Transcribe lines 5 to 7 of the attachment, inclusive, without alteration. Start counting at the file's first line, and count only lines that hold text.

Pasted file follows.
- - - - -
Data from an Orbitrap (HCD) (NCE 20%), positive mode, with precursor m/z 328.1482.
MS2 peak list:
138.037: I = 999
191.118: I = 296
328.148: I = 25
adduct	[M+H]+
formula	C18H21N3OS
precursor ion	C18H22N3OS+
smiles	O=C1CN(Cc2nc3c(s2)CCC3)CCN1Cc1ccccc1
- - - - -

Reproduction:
328.148: I = 25
adduct	[M+H]+
formula	C18H21N3OS